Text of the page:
VBS: Not a Government Acronym

Since January 1, 2013, I’ve started following several blogs by e-mail. I love it. I get the new content directly in my inbox. I can read new content without having to go to a blog each day to check to see if there’s something new or not.

I wonder if my “views” count toward the author’s page views, as I obsess over my own page views, but other than that, I LOVE getting the posts via inbox.

One post I received this week I flagged to use in a blog later this week. Today is the day.

If you’ve read many of my posts at all, you know two things about me, well, more than that, but these two also!

1) I am a Christian. I live my faith out loud. I often fail out loud too, but I don’t hide the fact that I’m a Christian.

2) I am a teacher in a public school.

Many times in my life these two roles collide, crash heads, and are generally at war with one another. This week they met on a turf that made me almost want to run away screaming. Almost.

I currently serve as our Associational VBS Director. This is my third year in that role. I have served four or five (um, I can’t remember…) of the last six years as VBS director at our own church. I also typically do VBS Worship music at our church and fill in wherever I’m needed, as needed.

It’s fair to say I’m at least praying and thinking about VBS year round. A good chunk of the year I’m actively working on something for VBS.

It makes sense that I follow the Lifeway VBS blog via e-mail just like the various other blogs I read. Right?

Well, I almost unfollowed it the other day.

Why? Because it collided with my career.

This offending VBS blog actually recommends that it would be “nice” if churches would adopt the NCLB school policy.

Gasping for air here! Quick! Someone smack me on the back a few times.

This was a wonderful article about being thankful for having a job in your calling and such, and then in the conclusion it encourages churches to buy into No Child Left Behind (NCLB).

Oh my.

Don’t get me wrong. There were (are) some good things to NCLB. However, the overall impact and view of NCLB by frontline educators is similar to mine. Gasp. Gag. Panic. Ire.

If it’s negative or stress-inducing, insert that adjective.

As a church community, we claim that public education has kicked God out of the schoolhouse and now we want to invite public school’s policy into the church house?

Do you know the struggle I have to keep my conversation free of the spiritual overtones that naturally flow from my being while I’m at work? I have to draw a line, an almost visible line to remind myself what I can and can’t say and do at work to separate church and state. It is stressful to me that I can’t be who I am all the time.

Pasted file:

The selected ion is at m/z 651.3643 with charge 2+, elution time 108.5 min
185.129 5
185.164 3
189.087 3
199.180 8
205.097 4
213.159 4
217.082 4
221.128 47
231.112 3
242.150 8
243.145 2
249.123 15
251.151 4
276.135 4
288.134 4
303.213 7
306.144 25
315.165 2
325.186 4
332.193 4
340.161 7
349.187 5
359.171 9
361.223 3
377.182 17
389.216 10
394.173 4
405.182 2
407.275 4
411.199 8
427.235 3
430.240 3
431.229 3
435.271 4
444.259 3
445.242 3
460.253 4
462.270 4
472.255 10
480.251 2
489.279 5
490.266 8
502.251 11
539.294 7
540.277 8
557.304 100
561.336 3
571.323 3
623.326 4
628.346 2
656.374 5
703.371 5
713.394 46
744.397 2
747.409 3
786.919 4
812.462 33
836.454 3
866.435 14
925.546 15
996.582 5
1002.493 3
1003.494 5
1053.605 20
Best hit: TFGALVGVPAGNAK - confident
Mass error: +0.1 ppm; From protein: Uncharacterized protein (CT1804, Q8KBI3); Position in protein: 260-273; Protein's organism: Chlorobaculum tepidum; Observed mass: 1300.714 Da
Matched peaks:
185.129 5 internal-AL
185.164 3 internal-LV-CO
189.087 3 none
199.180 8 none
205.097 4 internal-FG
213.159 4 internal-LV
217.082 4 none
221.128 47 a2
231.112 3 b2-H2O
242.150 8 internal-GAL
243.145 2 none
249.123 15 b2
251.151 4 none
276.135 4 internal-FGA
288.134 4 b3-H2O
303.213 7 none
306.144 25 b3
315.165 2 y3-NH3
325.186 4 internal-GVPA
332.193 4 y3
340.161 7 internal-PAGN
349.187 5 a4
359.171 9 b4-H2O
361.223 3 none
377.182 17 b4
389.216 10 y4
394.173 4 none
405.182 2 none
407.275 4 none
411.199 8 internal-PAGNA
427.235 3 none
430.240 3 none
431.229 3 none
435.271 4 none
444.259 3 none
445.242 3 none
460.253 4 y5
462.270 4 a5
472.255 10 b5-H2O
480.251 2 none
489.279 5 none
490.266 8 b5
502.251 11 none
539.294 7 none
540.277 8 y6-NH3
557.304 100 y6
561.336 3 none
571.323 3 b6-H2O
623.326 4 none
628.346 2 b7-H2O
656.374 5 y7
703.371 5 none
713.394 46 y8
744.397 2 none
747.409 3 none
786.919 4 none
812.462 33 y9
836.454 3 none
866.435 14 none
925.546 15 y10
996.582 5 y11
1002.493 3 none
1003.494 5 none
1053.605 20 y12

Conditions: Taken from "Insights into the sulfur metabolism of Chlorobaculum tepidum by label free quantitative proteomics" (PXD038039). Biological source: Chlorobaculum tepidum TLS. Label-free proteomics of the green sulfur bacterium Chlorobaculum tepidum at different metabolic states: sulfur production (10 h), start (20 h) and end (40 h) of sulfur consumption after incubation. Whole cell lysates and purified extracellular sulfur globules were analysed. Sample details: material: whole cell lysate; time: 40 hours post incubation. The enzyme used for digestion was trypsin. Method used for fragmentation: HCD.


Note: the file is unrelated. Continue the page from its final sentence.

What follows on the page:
So, yes, I was taken a little (LOT) aback when I read a spiritual blog recommending that I bring my career terminology to church with me.

If I can’t take my church terminology to work because of separation of church and state, I sure don’t want to bring my work terminology to church.

No, I don’t want to leave any children at VBS behind. I just want to call it something else…something that doesn’t remind me that it’s ok for the government to seep into my religion but not ok for my religion to seep into the government.


5 responses to this post.

  1. What part of NCLB do they encourage you to adopt? The student passes the test or the teacher will be fired part (ok, an exaggeration, I admit, but you know what I mean)? Isn't VBS about allowing the children to come to God in their own way? How would you quantify that? Maybe I just have to much bias against NCLB.


  2. Audrey,

    Thank you for reading & commenting! There was really only one sentence about NCLB, & I interpreted it mean we can't bring kids to VBS for 1 week & them never see them again. We need to be enrolling them in Sunday school classes, youth groups, & other year-round opportunities we offer.

    I totally agree with getting VBS attendees actively involved in a church on a regular basis. Unfortunately, the use of one little acronym almost sent me running in the opposire direction!




  3. That I understand. Happens in my faith tradition too. Once they make their First Holy Communion, we never see them again. So, how to convince the kids (and mostly parents) to continue attending.

    And yeah, I understand the mere mention of NCLB can send people screaming for the hills. 🙂


  4. Thank you! I completely agree with you. It's a free country until you want to be your Christian self in a school … I sometimes try to write about this and then feel all the energy drain out .. thank you for doing it for me.

    Thanks for linking up too! (:


  5. Larissa~
    Thank you for taking time to read and comment. I, unfortunately, takle this subject matter frequently. It actually helps me deal with it to write about it.

    Thanks for hosting!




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